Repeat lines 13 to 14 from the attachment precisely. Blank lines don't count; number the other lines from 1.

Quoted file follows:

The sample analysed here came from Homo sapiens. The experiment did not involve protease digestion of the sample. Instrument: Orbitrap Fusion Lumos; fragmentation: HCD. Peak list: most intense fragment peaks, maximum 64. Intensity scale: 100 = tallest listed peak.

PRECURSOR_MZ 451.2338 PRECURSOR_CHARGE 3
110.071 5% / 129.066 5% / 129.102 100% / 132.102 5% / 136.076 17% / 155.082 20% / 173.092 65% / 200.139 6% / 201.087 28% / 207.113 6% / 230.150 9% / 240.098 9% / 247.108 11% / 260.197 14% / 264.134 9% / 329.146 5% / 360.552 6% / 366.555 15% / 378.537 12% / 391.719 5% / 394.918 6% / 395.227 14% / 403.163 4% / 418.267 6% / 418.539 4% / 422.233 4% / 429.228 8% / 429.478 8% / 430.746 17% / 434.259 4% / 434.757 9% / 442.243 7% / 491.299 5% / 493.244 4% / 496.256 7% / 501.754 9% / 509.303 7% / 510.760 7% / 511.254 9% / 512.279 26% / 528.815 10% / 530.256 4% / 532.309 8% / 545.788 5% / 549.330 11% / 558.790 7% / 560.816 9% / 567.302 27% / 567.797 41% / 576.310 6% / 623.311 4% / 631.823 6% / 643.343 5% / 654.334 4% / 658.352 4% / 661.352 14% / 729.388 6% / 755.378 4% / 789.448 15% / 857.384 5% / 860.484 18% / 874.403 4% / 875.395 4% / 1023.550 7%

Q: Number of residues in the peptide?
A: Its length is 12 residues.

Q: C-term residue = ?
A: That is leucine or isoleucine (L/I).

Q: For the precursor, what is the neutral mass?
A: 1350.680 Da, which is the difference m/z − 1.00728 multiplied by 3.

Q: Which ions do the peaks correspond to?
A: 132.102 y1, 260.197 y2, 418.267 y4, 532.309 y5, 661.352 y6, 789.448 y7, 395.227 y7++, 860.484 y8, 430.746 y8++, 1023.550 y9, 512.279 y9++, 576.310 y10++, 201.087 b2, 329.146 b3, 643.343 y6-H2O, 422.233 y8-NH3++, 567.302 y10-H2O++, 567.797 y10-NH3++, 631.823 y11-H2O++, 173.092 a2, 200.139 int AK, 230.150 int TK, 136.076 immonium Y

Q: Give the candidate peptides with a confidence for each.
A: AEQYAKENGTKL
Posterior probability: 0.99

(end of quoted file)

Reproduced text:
A: AEQYAKENGTKL
Posterior probability: 0.99